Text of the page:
By continuing to use the site, you agree to the use of cookies. You can find out more by following this link

Field Report - Improving suction roll performance

Inspection of suction roll shell by Valmet service engineerA suction roll may be the single most expensive component found on a paper machine. Suction rolls vary in size from 1 foot to over 5 feet in diameter, with lengths ranging from 100 to 400 inches and more. In addition, speed and loading vary by application. Speeds range from 100 fpm to 7,000 fpm, and loading can be anywhere from 50 pli to 800 pli. Mill maintenance departments face a real challenge in keeping these rolls running at top efficiency.

Basic guidelines

To optimize the efficiency of and ensure the best return on a suction roll investment, mill maintenance departments should follow these basic guidelines.

The starting point for any optimizing program should be the operating and maintenance manuals provided by the original equipment manufacturer (OEM). A basic maintenance program includes the following steps:

  • Lubricate suction rolls according to instruction plate installed by OEM. These instructions establish the type of lubrication and recommended time intervals.
  • Thoroughly flush the suction roll whenever the machine is shut down or on crawl for more than a few minutes.
  • During regular shutdowns, move the end deckles in and out (full length) to clean the surfaces on which they move. Also keep the deckle adjusting screws clean and lightly covered with a good grade of lubricating oil.
  • Rotate the suction box in both directions, approximately 30 degrees, and return to its original position. This practice will keep the adjusting mechanism in operating condition.
  • Once a week, check suction roll bearings when the roll is operating. In addition, maintenance personnel should purge grease lubricated bearings of water-laden grease whenever the machine is down.
  • Remove the suction box from the shell and thoroughly clean both at least once a year. In addition, check packings and airload tubes and replace if needed.
  • Grind the outside diameter and balance on a routine basis.

Optimization keys

In addition to the basic maintenance guidelines, the key to optimizing a suction roll’s efficiency is a more comprehensive approach to roll repair. Because suction rolls are uniquely designed to match operating conditions, a customized maintenance schedule developed by the suction roll manufacturer and a roll specialist can be the key to successful optimization. It includes:

  • Roll data - An effective maintenance program begins with accurate and current roll data.
  • Nip impressions - To optimize roll and roll cover performance, mills should take nip impressions each time they reinstall a suction roll. This ensures a uniform and symmetrical pressure in the nip and allows mill personnel to check the amount of crown needed to compensate for the bending of the nipped rolls,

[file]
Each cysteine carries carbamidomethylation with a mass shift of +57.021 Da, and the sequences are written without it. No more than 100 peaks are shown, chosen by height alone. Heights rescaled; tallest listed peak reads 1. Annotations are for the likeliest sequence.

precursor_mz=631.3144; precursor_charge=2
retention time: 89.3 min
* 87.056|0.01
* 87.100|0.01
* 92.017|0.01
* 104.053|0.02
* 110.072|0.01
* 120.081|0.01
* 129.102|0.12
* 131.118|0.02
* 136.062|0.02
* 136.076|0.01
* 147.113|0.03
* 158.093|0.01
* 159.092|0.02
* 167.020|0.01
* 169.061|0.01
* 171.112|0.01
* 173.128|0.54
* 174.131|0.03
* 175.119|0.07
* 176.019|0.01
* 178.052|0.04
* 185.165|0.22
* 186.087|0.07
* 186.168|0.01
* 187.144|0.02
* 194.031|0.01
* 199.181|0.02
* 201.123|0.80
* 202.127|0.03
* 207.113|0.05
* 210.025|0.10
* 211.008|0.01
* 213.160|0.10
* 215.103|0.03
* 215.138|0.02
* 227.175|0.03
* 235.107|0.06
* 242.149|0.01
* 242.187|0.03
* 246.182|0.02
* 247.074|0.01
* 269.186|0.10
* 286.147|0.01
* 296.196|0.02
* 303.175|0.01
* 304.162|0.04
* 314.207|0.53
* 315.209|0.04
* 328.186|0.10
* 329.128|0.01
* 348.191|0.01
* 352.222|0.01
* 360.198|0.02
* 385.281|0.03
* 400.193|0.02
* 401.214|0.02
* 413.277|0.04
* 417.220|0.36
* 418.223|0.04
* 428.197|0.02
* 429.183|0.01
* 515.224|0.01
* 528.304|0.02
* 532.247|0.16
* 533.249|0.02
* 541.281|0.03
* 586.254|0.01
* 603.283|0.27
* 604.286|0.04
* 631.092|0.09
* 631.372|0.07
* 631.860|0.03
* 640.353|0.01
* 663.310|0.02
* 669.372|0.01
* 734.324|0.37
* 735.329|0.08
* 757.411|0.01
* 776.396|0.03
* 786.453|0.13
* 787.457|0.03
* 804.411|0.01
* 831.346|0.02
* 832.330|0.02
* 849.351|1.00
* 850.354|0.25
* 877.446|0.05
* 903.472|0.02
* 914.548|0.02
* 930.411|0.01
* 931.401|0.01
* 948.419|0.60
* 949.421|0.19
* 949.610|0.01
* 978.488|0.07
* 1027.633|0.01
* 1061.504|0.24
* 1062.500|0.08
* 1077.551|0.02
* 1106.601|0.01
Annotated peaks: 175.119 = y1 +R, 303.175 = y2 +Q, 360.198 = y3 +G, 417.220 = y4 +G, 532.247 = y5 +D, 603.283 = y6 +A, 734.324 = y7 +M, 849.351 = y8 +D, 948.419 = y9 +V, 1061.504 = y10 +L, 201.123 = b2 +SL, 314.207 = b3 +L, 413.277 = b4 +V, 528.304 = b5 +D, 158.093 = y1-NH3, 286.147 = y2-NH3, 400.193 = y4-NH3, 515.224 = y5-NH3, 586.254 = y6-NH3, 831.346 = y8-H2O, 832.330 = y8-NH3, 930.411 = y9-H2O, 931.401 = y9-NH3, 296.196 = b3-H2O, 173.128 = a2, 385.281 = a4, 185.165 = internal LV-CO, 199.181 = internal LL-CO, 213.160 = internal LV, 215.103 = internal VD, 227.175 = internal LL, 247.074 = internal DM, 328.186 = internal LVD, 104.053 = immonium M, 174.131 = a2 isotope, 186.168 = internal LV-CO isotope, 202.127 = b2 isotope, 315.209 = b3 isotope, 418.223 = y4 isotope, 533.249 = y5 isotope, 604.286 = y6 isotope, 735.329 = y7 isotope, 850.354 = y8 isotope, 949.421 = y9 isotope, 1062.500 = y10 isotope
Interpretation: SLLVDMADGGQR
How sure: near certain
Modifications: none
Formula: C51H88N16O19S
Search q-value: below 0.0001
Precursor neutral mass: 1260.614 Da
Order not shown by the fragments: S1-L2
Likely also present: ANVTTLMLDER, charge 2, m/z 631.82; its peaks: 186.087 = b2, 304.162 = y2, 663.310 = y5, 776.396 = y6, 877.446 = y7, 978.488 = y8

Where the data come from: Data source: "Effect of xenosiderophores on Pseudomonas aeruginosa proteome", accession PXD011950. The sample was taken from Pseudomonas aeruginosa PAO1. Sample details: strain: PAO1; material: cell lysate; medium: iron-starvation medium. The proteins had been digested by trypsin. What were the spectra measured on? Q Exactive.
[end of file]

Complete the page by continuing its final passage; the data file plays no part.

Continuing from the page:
• Alignment - Mill personnel should routinely check rolls for proper alignment. Misaligned rolls can cause premature felt and cover failure.
  • NDT - A non-destructive testing (NDT) program should be set up to monitor suction rolls. On a predetermined maintenance/overhaul schedule, key components of a suction roll should be non-destructive tested. An optimum time to inspect the shell is just prior to applying a new cover.
  • PLI rating - A roll specialist should inspect a recovered suction roll and, if warranted, give a new PLI rating. Due to normal operating conditions, wear, corrosion and erosion, mills may need to replace a suction roll or re-rate and run it at a reduced loading pressure.
  • Roll cover - Suction roll performance can be enhanced by using the proper roll cover. Mills must consider paper grade, felts, chemicals, sheet temperature and nip psi when selecting a roll cover. A roll repair specialist can help establish suction roll baselines to determine the optimum time to run between roll change-outs.
  • Balance - Suction rolls require a precision dynamic balance to ensure roll stability and to minimize vibration and run-out at high speeds.
  • Roll regrinding - Mills should base suction roll regrinds on run time to ensure maximum cover life. Crown adjustments should be recalculated according to press loads and recent nip impressions.

With the complexity of today’s mill operations, mills should expect suction rolls downtimes of $35,000 or more. Optimizing suction roll performance ensures the best return on one of the biggest component investments on the paper machine.

For more information on suction roll maintenance, contact your Valmet representative. Another good source for suction roll performance optimization tips is the "Modernizing Rolls - Suction rolls" white paper found in the list of ROLLS related links.